The European Union wants to ensure its Ikea cabinets and Conforama desks are made from legal timber, and it’s turning to the source, or at least one of them: Vietnam.
A pending deal with the EU requires Vietnam to tighten laws and enforcement against illegal logging, mostly from over the border with Cambodia but previously from Laos.
Vietnam imports wood from more than 100 countries for processing, but its second-biggest source of tropical timber is Cambodia, which has a rampant problem of loggers cutting in protected forests and threatening environmentalists.
The EU Parliament in February endorsed the Vietnam-EU Voluntary Partnership Agreement on forest trade. The Vietnamese government now must implement the deal before it can join an EU timber licensing program.
Europe is the fourth biggest buyer of furniture and other wood products from Vietnam, which is the world’s sixth-largest processor of exported timber.
The World Wide Fund For Nature, known as WWF, expects Hanoi to enact the agreement by 2021. In its resolution endorsing the deal, the EU said Vietnam must adopt rules and processes to screen imports for trafficked logs, as well as crack down on corrupt customs officers who allow trafficking.
“Vietnam has, for the time being, not considered the inclusion of a full prohibition for illegal timber to enter the Vietnamese market, which would entail an obligation to seize such illegal timber,” the resolution said, adding, “The option of stopping imports from Cambodia altogether should also be considered.”
Hanoi has an incentive to go through with the voluntary deal because it fulfills some environmental commitments in the EU-Vietnam Free Trade Agreement, which is now awaiting ratification in the EU.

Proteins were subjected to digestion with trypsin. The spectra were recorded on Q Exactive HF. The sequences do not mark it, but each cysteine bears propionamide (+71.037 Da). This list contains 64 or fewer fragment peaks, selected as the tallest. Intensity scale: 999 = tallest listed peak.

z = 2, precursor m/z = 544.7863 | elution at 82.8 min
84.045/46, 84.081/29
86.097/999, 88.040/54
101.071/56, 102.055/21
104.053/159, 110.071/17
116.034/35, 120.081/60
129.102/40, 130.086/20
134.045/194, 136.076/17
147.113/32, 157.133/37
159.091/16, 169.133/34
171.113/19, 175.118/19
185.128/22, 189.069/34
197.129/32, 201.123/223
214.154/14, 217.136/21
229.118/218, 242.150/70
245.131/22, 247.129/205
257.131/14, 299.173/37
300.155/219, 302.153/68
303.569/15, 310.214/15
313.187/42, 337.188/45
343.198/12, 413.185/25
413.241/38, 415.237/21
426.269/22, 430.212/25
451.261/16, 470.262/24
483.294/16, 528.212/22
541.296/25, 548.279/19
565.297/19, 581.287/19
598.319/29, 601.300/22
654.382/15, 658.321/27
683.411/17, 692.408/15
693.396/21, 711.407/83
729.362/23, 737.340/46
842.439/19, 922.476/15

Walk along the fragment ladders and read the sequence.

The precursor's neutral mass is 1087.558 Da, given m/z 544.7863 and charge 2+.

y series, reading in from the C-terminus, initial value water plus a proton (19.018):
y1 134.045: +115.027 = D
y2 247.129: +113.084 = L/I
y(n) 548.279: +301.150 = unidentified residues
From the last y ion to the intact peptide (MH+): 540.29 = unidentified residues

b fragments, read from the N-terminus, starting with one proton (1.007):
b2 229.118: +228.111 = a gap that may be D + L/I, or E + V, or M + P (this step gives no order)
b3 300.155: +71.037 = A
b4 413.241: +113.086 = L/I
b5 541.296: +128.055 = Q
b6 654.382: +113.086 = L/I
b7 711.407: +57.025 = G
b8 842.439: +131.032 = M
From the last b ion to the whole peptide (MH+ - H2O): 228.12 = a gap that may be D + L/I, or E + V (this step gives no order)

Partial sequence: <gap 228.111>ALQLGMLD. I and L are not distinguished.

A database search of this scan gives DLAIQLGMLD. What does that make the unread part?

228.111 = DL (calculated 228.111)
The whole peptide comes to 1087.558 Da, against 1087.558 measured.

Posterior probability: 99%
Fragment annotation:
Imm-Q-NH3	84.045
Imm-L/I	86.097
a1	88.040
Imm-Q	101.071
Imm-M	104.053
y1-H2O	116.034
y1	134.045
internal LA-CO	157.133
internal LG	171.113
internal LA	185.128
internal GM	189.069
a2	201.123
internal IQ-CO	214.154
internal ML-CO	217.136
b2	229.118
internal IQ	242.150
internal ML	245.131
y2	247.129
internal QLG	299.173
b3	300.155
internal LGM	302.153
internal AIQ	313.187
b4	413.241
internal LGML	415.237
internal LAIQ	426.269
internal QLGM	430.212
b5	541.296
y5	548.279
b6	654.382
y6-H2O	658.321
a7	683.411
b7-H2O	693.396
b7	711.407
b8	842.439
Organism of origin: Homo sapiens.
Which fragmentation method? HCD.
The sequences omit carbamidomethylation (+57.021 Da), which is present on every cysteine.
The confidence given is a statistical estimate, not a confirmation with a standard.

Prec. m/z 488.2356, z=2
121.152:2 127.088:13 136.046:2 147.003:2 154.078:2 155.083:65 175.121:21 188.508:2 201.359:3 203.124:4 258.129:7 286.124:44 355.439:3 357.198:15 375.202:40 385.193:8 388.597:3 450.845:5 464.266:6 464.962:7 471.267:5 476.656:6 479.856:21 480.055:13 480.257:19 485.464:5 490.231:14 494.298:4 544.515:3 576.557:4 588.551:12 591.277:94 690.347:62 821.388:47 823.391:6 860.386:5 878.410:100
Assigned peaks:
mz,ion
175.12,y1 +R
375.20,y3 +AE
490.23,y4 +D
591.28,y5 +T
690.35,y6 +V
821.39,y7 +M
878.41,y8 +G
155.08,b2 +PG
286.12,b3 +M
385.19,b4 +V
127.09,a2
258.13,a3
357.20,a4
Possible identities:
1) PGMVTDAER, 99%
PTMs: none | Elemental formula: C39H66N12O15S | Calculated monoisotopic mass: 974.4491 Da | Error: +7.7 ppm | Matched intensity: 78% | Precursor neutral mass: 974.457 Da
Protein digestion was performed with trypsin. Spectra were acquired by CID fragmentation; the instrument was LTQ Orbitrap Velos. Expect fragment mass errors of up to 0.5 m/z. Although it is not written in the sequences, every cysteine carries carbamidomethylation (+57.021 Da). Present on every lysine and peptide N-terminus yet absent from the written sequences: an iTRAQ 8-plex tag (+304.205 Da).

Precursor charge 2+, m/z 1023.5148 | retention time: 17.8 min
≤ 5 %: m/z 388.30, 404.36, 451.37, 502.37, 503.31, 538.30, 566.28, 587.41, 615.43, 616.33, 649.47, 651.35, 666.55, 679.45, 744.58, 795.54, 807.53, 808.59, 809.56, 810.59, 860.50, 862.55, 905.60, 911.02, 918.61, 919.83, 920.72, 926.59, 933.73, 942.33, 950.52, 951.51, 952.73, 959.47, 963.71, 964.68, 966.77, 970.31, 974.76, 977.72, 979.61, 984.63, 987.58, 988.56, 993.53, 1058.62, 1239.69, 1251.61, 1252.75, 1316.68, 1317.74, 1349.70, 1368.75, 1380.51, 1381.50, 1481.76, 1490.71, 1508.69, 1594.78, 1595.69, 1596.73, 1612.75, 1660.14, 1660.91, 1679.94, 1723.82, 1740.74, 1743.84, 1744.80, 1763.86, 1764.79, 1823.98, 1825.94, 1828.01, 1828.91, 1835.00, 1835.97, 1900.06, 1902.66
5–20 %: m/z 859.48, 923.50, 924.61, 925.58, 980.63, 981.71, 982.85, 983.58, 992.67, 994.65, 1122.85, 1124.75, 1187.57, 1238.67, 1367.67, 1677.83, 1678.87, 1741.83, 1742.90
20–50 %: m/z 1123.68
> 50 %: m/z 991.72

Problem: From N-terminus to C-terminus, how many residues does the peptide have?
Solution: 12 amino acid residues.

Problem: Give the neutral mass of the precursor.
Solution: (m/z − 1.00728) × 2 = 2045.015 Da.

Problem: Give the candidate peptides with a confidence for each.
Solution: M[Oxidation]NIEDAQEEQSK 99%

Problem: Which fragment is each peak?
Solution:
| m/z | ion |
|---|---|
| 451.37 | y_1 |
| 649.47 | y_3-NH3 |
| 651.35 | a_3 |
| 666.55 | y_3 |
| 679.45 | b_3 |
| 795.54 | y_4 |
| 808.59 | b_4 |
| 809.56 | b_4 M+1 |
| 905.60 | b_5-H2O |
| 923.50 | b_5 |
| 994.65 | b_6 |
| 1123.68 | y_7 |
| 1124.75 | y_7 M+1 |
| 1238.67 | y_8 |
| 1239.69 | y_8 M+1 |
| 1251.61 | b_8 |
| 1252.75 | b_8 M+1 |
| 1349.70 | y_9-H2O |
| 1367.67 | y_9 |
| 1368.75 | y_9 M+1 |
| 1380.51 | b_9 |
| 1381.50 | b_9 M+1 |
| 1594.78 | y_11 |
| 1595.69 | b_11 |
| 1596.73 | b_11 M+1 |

To Xuan Phuc, policy analyst at environmental group Forest Trends, said this agreement could do more than protect trees.
“The legality framework governing all activities along supply chains is more inclusive, covering requirements not only on the legality of the timber as raw material input but also those on labor safety, work conditions, and environment protection,” he told Bloomberg Environment.
But EU lawmakers also warned about how the voluntary agreement might backfire if it’s adopted just to make timber look clean, without allocating money for enforcement and setting benchmarks to measure progress.
“Enforcement is key to ensuring VPA is not used to ‘launder’ illegal timber,” the EU resolution said.
When Brussels and Hanoi signed the deal in October, “it was apparent that the images and brand names of the Vietnamese timber industries could be improved,” Nguyen Thi Phuong Ngan, a communications officer at WWF, told Bloomberg Environment.
The group said this deal is notable because it will get Vietnam to classify incoming timber and then take further steps to verify it comes from legitimate sources, depending on the type and origin of the logs. Further steps would include physical inspections and requests for documents from importers, such as harvesting permits.
Costs of Compliance
Such documentation will be more expensive for small businesses than large ones.
Some might not consider the cost worthwhile if they use the wood to make products for export to countries less concerned about logging, like China or India, said Phuc, the policy analyst at Forest Trends.
Ironically, despite the voluntary agreement’s provision that Vietnam sack corrupt customs officers, Phuc fears it “may trigger collusion and corruption if these companies want to bypass those [documentation] requirements.”
He also said Vietnam will struggle with the expense and effort to formalize the timber trade’s gray sector, as the EU deal requires, including the Southeast Asian country’s 340 wood villages, which specialize in making furniture and other wood products.
“At present they are still largely ignored, mainly because they are informal,” Phuc said of the villages, “And their contribution, though huge, to the economy is not recognized.”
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